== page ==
Tornadoes are the most violent of atmospheric storms with wind speeds exceeding 120 m/s. A tornado consists of a rotating column of air reaching from a thunderstorm cloud all the way to the ground. When a tornado develops a condensation funnel of water droplets and debris it becomes visible to the human eye like in the photo below. As opposed to hurricanes, tornadoes are occurring on a much smaller scale with shorter lifetimes and travel distances. Yet, they can be very destructive.
Prof. Elsner and colleagues from Florida State University (USA) recently published an article in the journal Geophysical Research Letters examining tornado power over the past few decades. Studies before had shown that the number of strong and violent tornadoes occurring every year remained relatively constant. However, they also found that the timing of occurrence has been changing. There are more days in the year now, where many tornadoes form on the same day. The authors also call those “big tornado days”.
So far it had not been possible to quantify the magnitude of increase in tornado power, which refers to the energy dissipated near the ground. It takes into account path area, wind speed and air density. The study applied a statistical model controlling for influencing factors like time of day and year, natural variability and the change to a new system of rating tornadoes. It showed that there is an increasing trend of tornado power between 1994 and 2016, of 5.5 % per year.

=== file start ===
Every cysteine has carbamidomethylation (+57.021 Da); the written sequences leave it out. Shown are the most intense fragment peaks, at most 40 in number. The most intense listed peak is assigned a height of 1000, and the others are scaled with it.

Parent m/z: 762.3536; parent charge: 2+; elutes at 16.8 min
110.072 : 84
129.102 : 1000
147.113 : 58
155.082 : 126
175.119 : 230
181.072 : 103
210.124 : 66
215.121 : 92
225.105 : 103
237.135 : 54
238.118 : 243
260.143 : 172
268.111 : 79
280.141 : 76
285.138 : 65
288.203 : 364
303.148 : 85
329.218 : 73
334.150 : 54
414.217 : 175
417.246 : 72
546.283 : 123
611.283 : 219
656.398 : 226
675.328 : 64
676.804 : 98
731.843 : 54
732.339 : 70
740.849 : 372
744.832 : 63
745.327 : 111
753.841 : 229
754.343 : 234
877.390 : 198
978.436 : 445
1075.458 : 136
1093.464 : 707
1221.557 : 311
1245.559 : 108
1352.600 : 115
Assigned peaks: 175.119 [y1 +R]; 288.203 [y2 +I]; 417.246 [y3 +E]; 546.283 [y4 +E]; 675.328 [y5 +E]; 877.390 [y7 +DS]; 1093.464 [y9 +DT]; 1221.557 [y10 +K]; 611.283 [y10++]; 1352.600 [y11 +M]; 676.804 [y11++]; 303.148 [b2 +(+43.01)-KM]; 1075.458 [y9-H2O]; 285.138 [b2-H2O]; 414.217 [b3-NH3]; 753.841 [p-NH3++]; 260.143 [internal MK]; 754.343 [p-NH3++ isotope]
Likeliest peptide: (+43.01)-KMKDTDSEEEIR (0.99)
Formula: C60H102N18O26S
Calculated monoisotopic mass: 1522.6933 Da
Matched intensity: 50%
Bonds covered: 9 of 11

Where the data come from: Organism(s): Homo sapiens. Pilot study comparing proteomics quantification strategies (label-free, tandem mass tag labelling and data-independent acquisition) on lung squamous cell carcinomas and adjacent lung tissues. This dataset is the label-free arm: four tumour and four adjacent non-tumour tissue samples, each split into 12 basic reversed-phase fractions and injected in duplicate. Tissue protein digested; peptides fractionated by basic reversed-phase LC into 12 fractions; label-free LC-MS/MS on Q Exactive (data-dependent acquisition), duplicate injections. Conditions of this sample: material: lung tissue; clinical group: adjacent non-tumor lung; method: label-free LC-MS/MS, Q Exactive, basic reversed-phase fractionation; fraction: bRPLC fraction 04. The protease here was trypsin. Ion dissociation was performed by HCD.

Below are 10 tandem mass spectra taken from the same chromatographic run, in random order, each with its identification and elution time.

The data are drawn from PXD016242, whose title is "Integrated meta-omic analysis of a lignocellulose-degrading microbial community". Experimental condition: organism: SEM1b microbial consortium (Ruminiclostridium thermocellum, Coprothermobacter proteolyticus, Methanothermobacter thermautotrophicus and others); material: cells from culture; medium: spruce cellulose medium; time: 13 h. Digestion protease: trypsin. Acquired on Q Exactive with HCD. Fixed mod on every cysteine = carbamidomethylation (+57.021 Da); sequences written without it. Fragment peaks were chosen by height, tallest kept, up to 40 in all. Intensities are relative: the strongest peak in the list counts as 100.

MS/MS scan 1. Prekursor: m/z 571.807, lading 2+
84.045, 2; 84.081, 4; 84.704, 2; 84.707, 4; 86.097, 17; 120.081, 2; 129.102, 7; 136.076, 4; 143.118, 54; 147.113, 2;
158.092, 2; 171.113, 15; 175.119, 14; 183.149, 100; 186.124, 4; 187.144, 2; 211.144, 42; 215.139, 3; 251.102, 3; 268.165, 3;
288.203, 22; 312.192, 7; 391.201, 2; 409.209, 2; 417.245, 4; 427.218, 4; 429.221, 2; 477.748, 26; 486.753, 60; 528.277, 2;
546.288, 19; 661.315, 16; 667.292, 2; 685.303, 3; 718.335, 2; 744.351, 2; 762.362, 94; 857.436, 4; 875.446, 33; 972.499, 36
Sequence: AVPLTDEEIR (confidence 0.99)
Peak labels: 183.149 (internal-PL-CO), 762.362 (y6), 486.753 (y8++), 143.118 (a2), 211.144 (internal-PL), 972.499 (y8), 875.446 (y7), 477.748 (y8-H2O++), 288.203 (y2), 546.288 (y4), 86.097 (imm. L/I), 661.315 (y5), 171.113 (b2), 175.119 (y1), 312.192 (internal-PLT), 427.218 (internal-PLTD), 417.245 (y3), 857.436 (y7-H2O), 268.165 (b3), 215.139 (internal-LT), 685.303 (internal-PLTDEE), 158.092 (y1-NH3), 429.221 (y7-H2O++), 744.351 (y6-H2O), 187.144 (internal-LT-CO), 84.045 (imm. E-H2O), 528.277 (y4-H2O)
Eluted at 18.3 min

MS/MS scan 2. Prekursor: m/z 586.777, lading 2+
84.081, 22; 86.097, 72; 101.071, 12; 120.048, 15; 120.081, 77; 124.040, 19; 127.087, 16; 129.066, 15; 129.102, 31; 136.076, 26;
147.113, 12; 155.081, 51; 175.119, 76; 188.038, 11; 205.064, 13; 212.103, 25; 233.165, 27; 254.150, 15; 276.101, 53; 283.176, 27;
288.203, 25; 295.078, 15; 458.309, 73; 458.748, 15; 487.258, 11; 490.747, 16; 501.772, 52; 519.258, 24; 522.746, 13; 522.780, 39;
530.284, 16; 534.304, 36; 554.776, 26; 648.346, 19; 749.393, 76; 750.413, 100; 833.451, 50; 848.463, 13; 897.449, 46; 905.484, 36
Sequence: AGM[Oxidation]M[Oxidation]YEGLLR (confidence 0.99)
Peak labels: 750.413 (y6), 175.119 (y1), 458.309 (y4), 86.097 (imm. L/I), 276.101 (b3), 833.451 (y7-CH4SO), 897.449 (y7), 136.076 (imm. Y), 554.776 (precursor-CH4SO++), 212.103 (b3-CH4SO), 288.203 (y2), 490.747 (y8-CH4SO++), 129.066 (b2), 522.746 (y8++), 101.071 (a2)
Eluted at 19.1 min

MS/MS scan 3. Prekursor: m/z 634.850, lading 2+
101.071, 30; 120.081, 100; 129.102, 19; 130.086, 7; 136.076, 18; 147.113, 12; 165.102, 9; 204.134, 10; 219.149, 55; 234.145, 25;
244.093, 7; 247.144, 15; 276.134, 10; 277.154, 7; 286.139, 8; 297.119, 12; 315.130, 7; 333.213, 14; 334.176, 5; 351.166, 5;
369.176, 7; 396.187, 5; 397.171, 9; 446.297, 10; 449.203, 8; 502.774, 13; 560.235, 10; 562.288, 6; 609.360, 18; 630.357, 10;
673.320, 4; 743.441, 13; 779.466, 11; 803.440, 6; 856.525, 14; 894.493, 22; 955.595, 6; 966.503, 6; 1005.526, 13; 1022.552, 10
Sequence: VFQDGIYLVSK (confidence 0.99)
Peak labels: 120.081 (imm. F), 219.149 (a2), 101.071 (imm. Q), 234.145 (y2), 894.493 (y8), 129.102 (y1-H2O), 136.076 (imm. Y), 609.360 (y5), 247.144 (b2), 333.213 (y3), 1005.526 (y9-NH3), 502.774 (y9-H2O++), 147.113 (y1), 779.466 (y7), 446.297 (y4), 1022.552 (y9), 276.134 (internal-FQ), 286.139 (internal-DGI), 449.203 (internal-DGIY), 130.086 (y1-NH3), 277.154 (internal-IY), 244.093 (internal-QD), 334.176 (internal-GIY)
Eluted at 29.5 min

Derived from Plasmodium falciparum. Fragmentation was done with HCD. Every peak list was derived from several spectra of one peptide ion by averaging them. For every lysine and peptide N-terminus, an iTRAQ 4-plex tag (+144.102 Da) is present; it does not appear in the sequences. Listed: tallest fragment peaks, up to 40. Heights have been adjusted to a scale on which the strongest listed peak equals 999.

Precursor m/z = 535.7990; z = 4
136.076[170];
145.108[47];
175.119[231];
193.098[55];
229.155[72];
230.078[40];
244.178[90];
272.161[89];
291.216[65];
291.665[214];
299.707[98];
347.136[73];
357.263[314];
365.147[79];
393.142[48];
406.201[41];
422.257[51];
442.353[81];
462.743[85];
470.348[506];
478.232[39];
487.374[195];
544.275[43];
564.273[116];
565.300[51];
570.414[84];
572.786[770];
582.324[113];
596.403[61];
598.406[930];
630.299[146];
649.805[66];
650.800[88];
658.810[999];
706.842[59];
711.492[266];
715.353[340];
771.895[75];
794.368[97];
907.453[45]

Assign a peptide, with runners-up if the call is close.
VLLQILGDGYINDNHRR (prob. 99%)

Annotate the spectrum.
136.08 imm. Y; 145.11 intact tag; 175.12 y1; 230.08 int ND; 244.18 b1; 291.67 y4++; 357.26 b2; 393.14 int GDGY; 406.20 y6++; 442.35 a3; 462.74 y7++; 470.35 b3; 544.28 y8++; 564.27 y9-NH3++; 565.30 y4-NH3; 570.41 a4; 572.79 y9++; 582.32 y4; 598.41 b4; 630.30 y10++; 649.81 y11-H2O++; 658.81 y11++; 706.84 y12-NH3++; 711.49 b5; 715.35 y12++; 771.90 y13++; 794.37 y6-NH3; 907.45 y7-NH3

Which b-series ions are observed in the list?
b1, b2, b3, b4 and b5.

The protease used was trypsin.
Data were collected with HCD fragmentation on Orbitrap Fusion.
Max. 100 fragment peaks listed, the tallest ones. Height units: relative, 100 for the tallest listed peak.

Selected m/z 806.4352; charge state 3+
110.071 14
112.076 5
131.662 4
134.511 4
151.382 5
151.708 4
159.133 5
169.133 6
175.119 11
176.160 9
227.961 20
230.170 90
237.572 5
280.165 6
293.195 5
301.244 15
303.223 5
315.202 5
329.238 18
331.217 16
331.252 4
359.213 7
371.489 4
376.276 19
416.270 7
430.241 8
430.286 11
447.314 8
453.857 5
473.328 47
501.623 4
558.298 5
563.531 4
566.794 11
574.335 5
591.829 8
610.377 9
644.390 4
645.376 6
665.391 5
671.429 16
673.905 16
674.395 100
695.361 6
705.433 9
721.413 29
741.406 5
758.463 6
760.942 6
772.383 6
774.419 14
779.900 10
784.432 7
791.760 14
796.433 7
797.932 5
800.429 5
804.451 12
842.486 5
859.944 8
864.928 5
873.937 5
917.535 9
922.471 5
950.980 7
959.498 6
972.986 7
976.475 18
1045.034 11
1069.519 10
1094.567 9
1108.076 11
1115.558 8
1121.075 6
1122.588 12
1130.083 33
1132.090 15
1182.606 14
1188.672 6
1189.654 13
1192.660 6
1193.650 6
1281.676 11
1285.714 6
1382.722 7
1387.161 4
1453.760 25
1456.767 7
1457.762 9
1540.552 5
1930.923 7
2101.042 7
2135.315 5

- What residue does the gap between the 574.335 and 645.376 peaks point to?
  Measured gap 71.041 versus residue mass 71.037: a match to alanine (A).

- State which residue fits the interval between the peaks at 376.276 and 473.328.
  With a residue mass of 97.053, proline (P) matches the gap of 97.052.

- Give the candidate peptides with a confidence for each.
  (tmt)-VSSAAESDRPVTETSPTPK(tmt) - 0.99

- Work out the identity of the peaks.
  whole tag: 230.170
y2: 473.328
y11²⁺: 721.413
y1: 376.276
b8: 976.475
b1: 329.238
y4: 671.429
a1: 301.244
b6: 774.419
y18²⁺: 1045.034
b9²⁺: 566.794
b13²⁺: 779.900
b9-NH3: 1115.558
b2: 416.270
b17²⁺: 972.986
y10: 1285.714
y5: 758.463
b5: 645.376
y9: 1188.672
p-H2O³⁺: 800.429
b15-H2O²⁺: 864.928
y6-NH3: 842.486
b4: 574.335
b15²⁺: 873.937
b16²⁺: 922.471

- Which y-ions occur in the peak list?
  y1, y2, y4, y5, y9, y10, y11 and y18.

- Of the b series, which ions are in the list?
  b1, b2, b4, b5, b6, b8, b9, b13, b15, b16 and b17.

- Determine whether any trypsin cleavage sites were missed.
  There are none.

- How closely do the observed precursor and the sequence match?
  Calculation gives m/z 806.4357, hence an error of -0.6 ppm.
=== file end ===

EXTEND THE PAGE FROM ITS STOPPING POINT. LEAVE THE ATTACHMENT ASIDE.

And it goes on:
The authors explain some of this trend with changing convective storm environments in the long term but also highlight the knowledge gaps that exist with regard to fully understanding tornado processes. Future research will address the reasons behind that increase in tornado power, including the potential effect of climate change.
- MetLink: Make a tornado in a jar (http://www.metlink.org/experimentsdemonstrations/tornadojar/)
- Elsner, J. B., Fricker, T., & Schroder, Z.(2019). Increasingly powerfultornadoes in the United States.Geophysical ResearchLetters,46, 392–398.https://doi.org/10.1029/2018GL080819Received 8
- The National Severe Storms Laboratory (NSSL)/ Severe Weather 101 Tornado Basics. https://www.nssl.noaa.gov/education/svrwx101/tornadoes/